My son and his best friend walk into the kitchen, all sweaty and flushed. I love these boys.
“Can we have something to eat?”
No guys, dinner is in twenty minutes. Get a drink of water.
They stop for a second and watch me cook, fighting the urge to say they’re bored.
“But what can we DO?”
And here’s my dilemma: I know I could suggest an activity or create a project. I could construct an experience. I could manufacture a memory. It could be one of those “Remember that time when…” things.
Instead, practicality wins out and I say, “It’s gorgeous. Go outside and play.”
They shuffle their disappointed feet across the floor and shut the door.
As I get dinner on the table, I reminisce about my own childhood. So much unstructured unsupervised time. My brother and I could ride our bikes all over the neighborhood. We would meet with the neighbor kids down by our creek and explore in the woods for hours.
And I feel bad for my kids. They don’t have the same freedom I had.
We live in a safe neighborhood, but we still lock our doors at night. We know our neighbors and have a supportive community. But my seven year old son does not explore in the woods with his friends without an adult. Not just yet. Maybe if we lived in a different town, in a different part of the country… but it’s a different world than when I grew up.
(I wonder if this is exactly what my parents thought when I was little? How my childhood was more restricted and structured than theirs?)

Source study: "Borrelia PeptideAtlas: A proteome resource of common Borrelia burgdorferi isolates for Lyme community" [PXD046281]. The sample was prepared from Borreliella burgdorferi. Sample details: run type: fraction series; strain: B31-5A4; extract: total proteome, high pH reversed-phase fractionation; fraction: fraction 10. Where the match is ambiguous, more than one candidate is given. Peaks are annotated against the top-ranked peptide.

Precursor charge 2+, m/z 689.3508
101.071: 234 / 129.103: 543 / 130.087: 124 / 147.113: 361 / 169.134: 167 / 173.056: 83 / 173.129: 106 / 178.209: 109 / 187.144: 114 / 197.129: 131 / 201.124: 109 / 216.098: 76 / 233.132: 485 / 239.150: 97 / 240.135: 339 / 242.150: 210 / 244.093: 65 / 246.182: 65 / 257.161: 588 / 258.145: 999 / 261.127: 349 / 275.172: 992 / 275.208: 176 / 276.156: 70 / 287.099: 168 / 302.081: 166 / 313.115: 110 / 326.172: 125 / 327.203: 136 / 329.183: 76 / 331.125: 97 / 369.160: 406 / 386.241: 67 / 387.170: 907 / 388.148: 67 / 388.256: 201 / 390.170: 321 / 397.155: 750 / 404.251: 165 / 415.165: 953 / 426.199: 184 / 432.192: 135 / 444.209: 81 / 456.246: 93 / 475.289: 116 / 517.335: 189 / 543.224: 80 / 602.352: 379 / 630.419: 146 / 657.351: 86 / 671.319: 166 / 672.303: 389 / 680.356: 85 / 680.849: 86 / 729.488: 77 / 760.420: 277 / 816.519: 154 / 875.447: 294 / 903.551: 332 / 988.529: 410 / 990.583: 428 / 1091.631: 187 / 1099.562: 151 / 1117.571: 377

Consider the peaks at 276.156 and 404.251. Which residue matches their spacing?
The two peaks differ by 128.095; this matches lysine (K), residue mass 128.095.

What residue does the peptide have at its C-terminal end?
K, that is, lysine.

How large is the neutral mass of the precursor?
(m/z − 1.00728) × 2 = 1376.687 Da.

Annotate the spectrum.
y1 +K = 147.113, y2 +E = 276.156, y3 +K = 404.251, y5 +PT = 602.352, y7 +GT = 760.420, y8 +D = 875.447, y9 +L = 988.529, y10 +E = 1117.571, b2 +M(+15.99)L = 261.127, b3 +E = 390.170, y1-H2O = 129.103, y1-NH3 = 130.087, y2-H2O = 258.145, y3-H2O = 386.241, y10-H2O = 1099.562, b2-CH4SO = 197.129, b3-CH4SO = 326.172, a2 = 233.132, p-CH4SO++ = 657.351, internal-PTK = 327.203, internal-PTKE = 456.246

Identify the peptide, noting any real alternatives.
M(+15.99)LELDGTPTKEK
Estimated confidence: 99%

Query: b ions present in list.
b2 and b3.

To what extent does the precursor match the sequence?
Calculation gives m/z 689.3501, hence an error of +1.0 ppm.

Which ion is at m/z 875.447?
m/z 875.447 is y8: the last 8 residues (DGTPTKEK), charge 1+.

Lost in thought, a shriek from the backyard snaps me to the present. I run to the window, panicked. The boys are on the swing set, but it’s hard to see them through the afternoon sunglow. I rush outside into the backyard.
The noise which startled me to attention was not from pain or anger, but was the first peals of laughter. They are swinging on the glider, back to back, mouths open hysterical, falling sideways and barely holding on.
It’s probably how the afternoon sun is shining which makes the scene before me otherworldly and ethereal.
I stand in barefoot awe as I witness what one can only see when you’re on the other side of it — the simple magic of childhood.
This kind of moment layers itself into memories of days spent free, safe, and without responsibility. The beauty of childhood is the independence they feel within the boundaries we set for them.
These days, we are trying so hard to create the magic for our kids ourselves. We want to be the architects of their memories. We take thousands of pictures, make minute by minute vacation plans, and arrange themed playdates. None of that is wrong. But let’s agree that none of it is essential.
Childhood, inherently, is magical. Some of their “Remember When” memories will only happen when we step out of the way and let them experience and create their own magic.
Sometimes, it will happen right in our own backyard.